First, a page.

As a mother living with HIV, Martha Cameron knows how powerful access to comprehensive treatment services is for HIV-positive women.
An HIV-positive diagnosis in 2003 was Martha Cameron’s worst fear realized. She had already lost family and friends to AIDS-related causes when she fell ill while working in her home country, Zambia.
Martha accessed treatment through programs supported by the President’s Emergency Fund for AIDS Relief — a U.S. program that funds the global HIV/AIDS response. Slowly, her health improved, and she returned to her work with children orphaned due to HIV/AIDS. There, she met her husband, Andy. Soon after they married, they talked about starting a family.
Martha worried about the risks of passing HIV to her baby, but her doctor confirmed that with consistent medication, her child could be born HIV-free. She gave birth to her first healthy baby in 2009.
Before having another child, Martha and Andy moved to the United States. During her second pregnancy, she received support from the Ryan White program, which helps half a million people access HIV services each year and has supported efforts to virtually eliminate mother-to-child transmission (MTCT) in the country.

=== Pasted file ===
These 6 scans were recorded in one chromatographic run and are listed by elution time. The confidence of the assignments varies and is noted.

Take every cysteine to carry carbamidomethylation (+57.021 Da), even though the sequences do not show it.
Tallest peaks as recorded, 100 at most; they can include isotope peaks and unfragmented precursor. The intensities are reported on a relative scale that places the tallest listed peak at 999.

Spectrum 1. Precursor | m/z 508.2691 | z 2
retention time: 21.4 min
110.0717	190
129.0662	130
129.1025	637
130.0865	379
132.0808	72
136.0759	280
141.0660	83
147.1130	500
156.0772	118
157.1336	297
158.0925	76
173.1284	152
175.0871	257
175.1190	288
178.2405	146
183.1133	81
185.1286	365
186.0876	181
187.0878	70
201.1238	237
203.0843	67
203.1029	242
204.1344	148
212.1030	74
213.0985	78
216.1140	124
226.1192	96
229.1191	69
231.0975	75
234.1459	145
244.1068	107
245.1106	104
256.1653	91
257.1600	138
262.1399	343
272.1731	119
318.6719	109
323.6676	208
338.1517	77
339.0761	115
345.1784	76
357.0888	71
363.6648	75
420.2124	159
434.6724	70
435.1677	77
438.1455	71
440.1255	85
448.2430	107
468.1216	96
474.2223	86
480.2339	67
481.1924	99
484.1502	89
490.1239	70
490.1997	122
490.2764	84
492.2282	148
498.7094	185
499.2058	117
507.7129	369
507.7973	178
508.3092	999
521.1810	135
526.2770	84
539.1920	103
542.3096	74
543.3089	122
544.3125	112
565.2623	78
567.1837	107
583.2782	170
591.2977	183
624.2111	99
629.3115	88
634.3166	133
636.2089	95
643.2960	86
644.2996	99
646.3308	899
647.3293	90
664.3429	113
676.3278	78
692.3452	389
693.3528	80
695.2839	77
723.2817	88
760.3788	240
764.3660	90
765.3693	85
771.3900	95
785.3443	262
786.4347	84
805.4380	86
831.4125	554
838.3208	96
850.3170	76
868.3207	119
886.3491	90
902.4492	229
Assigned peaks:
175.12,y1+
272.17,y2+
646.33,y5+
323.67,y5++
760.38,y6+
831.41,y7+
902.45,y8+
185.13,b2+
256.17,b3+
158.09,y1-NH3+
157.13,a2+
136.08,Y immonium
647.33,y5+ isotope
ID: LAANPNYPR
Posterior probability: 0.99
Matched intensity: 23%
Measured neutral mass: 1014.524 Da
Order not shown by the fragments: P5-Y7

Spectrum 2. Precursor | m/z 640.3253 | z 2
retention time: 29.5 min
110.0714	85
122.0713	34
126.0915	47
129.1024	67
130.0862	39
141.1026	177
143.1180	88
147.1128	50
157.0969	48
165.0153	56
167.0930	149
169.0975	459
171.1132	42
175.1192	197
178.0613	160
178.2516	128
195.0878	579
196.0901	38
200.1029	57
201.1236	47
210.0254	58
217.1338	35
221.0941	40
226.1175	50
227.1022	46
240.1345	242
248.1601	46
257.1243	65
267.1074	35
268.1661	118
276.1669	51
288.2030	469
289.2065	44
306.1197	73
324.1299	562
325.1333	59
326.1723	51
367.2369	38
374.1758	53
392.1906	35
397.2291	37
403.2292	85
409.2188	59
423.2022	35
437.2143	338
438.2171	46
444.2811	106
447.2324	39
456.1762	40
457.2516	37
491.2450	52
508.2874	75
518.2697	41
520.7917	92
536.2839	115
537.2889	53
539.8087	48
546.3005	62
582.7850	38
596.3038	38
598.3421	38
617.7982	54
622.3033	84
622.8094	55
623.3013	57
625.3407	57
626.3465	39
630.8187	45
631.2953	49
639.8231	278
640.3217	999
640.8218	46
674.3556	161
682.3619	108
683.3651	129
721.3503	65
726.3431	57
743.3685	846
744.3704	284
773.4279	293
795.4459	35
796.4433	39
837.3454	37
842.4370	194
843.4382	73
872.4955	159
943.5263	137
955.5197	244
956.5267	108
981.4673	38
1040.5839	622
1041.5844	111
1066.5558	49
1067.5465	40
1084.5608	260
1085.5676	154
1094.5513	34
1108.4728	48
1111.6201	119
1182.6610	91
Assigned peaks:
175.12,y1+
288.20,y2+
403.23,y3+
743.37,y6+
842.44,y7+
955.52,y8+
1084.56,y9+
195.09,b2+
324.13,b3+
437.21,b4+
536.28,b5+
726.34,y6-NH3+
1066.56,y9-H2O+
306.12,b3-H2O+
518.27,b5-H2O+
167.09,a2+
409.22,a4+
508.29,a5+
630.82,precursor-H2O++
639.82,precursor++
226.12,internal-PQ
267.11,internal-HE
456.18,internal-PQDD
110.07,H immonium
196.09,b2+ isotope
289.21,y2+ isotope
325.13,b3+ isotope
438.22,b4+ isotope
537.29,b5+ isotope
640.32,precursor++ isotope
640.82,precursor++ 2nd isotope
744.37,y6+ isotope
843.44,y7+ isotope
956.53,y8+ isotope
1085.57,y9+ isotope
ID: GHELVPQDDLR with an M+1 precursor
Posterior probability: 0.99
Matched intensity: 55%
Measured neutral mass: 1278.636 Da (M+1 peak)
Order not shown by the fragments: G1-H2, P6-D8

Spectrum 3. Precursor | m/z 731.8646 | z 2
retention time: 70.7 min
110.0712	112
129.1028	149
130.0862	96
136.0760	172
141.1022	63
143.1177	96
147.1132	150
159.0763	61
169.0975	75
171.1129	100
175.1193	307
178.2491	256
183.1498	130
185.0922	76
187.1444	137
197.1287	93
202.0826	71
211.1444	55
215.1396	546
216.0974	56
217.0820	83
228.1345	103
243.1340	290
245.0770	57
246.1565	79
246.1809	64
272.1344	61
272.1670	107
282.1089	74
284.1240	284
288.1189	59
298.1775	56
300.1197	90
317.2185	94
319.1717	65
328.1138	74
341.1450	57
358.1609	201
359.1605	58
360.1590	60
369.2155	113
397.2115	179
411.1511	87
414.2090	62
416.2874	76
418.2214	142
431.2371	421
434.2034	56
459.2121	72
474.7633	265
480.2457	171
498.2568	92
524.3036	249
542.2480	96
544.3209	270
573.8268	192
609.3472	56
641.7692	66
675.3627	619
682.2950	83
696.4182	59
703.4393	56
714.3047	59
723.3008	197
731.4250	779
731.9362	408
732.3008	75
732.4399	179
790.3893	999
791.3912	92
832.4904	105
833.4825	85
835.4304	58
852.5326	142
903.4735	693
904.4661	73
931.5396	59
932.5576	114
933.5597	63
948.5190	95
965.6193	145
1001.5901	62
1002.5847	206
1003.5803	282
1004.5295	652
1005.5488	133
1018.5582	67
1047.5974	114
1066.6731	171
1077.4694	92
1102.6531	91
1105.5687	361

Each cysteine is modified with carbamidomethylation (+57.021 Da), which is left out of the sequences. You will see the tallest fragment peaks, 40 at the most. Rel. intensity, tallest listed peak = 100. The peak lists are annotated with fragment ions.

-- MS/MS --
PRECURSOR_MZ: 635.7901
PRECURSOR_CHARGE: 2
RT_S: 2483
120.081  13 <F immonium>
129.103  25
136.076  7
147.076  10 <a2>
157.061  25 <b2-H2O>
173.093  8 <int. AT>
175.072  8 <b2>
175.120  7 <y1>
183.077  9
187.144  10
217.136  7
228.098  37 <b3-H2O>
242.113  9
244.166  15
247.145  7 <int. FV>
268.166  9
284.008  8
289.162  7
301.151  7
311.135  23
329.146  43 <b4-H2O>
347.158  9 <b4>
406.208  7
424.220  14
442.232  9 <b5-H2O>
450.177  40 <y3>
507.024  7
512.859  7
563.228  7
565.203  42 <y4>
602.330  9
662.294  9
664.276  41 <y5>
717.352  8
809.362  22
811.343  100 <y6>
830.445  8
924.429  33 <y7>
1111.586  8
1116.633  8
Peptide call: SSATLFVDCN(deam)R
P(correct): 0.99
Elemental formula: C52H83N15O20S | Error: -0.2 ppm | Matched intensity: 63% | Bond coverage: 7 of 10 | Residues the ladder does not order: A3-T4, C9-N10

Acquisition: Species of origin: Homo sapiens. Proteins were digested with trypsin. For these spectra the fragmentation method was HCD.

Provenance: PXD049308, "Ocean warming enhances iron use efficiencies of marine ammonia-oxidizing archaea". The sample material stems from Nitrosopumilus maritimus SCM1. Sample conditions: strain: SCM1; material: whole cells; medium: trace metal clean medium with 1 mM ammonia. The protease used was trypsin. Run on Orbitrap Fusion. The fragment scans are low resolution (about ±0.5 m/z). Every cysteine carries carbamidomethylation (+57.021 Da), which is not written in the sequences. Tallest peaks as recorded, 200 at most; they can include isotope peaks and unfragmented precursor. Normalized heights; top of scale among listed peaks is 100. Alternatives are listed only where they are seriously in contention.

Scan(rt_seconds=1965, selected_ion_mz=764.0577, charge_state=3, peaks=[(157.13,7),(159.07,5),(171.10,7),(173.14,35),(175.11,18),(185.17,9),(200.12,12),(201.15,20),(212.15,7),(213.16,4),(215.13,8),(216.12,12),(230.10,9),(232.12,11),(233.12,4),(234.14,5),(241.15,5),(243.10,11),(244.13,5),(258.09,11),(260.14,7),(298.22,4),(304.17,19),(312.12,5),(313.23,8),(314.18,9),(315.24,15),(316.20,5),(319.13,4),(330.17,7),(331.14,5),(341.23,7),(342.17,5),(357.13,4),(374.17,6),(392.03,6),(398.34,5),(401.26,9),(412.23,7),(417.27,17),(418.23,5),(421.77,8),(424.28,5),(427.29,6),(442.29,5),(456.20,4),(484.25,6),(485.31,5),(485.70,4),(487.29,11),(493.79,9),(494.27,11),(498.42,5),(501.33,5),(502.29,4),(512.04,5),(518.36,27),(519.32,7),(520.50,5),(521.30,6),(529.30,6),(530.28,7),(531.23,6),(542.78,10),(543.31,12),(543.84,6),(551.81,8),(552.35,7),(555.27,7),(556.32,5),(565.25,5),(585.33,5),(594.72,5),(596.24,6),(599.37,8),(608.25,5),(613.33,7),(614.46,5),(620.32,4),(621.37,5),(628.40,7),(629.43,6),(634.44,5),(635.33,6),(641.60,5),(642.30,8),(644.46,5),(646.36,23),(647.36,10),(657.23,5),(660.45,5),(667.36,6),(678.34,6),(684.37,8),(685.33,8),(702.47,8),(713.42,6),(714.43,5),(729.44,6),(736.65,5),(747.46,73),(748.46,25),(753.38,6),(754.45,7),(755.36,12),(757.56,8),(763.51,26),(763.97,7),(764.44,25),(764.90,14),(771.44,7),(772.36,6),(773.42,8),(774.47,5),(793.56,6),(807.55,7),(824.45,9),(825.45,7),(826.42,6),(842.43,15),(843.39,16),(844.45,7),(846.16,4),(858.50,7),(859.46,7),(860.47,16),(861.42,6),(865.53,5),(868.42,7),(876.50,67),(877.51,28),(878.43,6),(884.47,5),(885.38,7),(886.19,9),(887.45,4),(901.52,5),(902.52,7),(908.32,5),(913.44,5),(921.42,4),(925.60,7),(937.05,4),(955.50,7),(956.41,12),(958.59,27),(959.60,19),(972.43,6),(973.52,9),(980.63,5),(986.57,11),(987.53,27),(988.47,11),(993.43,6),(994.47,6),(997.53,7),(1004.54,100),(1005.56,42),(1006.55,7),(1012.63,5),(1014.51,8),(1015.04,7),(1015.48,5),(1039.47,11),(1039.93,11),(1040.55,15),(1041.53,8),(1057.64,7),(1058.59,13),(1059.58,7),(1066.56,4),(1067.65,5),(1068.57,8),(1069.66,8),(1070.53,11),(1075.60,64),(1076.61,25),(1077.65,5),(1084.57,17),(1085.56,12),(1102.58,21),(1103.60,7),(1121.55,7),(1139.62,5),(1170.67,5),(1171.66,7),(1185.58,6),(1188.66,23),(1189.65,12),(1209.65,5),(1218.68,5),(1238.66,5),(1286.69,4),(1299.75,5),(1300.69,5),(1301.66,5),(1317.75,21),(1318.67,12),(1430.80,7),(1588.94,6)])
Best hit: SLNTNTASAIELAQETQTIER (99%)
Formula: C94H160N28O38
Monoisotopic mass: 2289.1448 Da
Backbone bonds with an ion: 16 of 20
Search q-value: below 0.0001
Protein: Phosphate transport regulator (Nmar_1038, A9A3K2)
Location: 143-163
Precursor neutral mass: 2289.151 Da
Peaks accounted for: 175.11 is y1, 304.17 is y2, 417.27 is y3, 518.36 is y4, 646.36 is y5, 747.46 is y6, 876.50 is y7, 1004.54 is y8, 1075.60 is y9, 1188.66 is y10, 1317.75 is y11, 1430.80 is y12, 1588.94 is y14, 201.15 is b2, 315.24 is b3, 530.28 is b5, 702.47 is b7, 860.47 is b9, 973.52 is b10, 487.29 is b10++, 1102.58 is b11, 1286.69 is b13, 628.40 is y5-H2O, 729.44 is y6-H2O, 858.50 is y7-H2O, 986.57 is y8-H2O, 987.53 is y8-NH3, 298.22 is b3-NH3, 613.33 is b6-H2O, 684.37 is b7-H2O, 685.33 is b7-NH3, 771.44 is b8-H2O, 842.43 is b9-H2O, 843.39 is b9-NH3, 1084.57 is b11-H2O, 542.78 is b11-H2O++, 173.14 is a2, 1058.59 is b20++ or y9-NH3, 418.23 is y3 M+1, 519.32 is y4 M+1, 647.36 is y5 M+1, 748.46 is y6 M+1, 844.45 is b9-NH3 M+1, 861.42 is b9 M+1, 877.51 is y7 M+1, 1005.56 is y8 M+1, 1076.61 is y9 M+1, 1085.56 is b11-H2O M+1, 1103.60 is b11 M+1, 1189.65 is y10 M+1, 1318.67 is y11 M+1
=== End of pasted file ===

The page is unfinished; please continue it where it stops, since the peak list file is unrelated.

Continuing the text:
Grateful for the care she’s received in her life, Martha is dedicated to reaching out to others as executive director of The International Community of Women Living with HIV North America and an ambassador for the Elizabeth Glaser Pediatric AIDS Foundation (EGPAF).
Inspired by Elizabeth Glaser’s powerful advocacy for children with HIV, EGPAF’s mission to fight for an AIDS-free generation is close to Martha’s heart. She and the Foundation are driven to see a world where no other mother, child, or family is devastated by the disease.
“We have the ability to prevent MTCT, so for any child to be born with HIV is unacceptable,” Martha says. “To end AIDS, we must keep fighting to bring these lifesaving and comprehensive services to women and families around the world.”